House Democrats spent at least $3 million of taxpayers’ money in under three months pursuing the impeachment of President Donald Trump, counting the cost of lawyers and staff time spent readying for hearings, according to Heritage Foundation research.
The $3.06 million price tag for taxpayers of the formal impeachment inquiry so far includes the salaries of 106 congressional employees who largely didn’t attend to normal duties from September through December.
It also includes the estimated hourly fees of six lawyers of record for witnesses who appeared during hearings, whether behind closed doors or public.
The total likely is a low estimate because it does not factor in overtime hours for U.S. Capitol Police when House hearings ran well into the late evening. The total also doesn’t include the cost of executive branch expenses, travel costs for witnesses, or supplies and materials.
The House Judiciary Committee voted Friday to approve two articles of impeachment against Trump, one accusing him of abusing his power and the other of obstructing Congress.
The first charge is based on Trump’s July 25 phone conversation with Ukrainian President Volodymyr Zelenskyy, in which Trump expressed concern that Ukraine, years before Zelenskyy took office, meddled in the 2016 presidential election in the United States.
The two leaders also talked briefly about Trump’s interest in Ukraine’s investigating the activities of former Vice President Joe Biden’s son as a highly paid board member of the Ukrainian energy company Burisma while the senior Biden was President Barack Obama’s point man for Ukraine policy.
The second charge is based on Trump’s direction that administration officials not respond to subpoenas from Congress in the impeachment investigation.
The two articles of impeachment went to the full House of Representatives for debate and a vote Wednesday. If a simple majority votes to impeach Trump, the matter would go to the Senate for a trial; it takes 67 senators, or a two-thirds vote, to convict and remove a president.
The cost estimate is based largely on the use of congressional staffers, rather than special prosecutors with staffers hired for the purpose of investigating potential crimes that could lead to impeachment.
In the impeachment of President Bill Clinton in 1998, most of the fact-finding occurred during then-independent counsel Ken Starr’s investigation.
For President Richard Nixon’s impeachment inquiry in 1974, most of the fact-finding occurred through either special prosecutor Archibald Cox or his successor, Leon Jaworski, as well as a Senate select committee, leaving the House Judiciary Committee to decide only the facts of the case.
Heritage’s cost analysis also includes the salaries of 106 congressional staffers who have worked on impeachment. They were mentioned directly in testimony or reports, or are likely to have been part of the proceedings based on job descriptions.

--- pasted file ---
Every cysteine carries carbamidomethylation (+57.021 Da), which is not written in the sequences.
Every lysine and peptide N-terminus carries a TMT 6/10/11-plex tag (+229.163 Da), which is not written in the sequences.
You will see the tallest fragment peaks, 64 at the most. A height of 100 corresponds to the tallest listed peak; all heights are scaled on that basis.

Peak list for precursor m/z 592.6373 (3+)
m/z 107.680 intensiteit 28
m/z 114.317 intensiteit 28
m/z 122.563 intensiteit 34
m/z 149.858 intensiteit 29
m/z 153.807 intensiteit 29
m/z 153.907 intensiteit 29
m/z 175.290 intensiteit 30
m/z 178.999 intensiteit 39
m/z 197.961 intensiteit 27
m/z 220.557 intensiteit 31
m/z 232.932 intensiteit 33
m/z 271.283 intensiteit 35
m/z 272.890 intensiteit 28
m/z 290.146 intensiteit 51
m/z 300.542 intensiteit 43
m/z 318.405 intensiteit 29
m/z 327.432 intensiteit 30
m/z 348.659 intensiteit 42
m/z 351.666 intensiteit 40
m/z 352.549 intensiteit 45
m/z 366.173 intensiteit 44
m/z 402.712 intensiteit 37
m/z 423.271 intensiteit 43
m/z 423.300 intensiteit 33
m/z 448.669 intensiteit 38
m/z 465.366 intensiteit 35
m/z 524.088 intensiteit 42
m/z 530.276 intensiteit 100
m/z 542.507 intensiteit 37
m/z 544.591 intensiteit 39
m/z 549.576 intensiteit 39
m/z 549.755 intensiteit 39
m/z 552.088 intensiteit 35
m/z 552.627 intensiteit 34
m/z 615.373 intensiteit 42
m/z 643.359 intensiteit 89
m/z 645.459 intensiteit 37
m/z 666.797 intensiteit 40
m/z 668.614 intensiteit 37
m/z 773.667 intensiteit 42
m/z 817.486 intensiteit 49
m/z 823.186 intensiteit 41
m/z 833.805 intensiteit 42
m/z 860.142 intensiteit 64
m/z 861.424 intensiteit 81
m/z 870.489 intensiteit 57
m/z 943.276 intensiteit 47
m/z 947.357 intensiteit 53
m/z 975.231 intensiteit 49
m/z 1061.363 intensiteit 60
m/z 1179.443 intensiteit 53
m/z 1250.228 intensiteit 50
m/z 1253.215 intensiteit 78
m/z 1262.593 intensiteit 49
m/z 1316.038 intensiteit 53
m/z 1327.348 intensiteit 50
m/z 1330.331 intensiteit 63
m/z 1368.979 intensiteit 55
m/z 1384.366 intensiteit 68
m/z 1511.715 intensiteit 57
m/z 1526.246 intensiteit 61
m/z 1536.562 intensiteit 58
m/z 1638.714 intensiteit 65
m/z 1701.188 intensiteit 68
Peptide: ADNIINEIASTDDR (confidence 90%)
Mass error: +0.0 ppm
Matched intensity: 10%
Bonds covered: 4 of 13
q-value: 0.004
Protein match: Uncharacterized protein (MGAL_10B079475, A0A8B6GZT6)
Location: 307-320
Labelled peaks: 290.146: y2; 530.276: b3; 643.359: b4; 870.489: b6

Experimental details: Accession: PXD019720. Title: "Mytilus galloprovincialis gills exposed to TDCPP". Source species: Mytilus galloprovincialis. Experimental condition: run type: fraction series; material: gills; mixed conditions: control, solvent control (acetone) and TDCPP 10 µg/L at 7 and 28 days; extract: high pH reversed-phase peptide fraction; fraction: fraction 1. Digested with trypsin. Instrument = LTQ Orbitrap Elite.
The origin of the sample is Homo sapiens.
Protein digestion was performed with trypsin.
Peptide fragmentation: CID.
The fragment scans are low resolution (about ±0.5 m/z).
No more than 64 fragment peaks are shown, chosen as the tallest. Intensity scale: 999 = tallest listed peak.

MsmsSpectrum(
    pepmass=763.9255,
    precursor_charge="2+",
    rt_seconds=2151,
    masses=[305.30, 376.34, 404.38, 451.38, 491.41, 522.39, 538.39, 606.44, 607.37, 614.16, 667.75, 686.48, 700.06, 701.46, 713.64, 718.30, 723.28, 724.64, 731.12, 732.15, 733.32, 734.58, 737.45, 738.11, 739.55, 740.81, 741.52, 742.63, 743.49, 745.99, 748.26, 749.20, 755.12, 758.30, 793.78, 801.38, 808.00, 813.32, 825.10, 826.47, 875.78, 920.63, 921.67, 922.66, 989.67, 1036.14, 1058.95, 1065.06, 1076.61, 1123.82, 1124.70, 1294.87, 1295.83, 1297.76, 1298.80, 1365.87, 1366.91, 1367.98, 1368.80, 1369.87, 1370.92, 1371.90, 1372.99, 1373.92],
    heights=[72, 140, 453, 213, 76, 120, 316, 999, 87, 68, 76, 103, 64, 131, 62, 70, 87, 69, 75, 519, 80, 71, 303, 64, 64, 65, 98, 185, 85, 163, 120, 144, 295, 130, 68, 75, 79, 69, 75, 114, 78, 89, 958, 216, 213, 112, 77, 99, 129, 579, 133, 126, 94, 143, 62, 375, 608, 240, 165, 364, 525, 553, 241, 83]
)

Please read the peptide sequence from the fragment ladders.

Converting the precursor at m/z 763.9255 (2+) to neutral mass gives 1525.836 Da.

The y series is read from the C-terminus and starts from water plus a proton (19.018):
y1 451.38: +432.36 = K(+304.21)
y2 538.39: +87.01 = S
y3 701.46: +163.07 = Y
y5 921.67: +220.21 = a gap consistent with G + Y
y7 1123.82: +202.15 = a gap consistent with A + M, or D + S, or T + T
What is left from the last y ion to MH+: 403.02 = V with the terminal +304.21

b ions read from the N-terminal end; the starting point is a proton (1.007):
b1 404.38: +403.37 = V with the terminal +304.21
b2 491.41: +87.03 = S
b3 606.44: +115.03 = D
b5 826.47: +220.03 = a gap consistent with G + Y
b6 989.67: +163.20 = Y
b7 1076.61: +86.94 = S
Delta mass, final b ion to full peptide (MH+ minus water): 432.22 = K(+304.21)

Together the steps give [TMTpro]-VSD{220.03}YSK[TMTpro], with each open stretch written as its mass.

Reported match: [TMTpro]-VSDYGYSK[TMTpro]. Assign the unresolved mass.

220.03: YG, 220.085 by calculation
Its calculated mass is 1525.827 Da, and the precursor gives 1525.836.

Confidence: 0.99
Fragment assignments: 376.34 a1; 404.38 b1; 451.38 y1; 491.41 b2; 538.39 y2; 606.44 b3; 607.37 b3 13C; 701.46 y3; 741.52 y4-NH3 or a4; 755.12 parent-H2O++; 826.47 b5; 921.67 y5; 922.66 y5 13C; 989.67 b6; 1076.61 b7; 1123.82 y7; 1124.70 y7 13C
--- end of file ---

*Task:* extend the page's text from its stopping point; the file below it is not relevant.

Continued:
The analysis covers the period from Sept. 24, when House Speaker Nancy Pelosi, D-Calif., declared the House would conduct an impeachment inquiry, to Dec. 13, when the House Judiciary Committee approved the two articles of impeachment in two party-line votes.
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The bulk of the fact-finding in the Trump impeachment investigation was done by the House Permanent Select Committee on Intelligence, chaired by Rep. Adam Schiff, D-Calif.
Neither Pelosi nor Schiff responded to The Daily Signal’s inquiries for this report.
A senior Trump administration official told The Daily Signal that House Democrats not only were wasting taxpayers’ time and millions of their dollars on a “sham impeachment,” but the “true cost” was choosing to undermine the will of voters rather than advance the interests of Americans.
The congressional staffers included in the analysis would have been paid regardless of the impeachment inquiry, but presumably for much different work.
However, given the vast amount of staffers’ time devoted to the inquiry, such as preparation for hearings—first behind closed doors, then publicly, before the Intelligence and Judiciary committees—as well as the amount of materials produced, the estimate includes their salaries over the life of the impeachment investigation.
The Judiciary Committee also hired high-powered criminal defense lawyer Barry Berke and former Obama administration ethics counsel Norm Eisen as impeachment counsels during the probe.
Berke and Eisen both have publicly advocated Trump’s impeachment since last year.
The Intelligence Committee hired Daniel Goldman, a lawyer who frequently appeared on MSNBC criticizing Trump before working for the committee. The committee also hired Daniel Noble, who had a significant reputation from his days as a prosecutor in the Southern District of New York.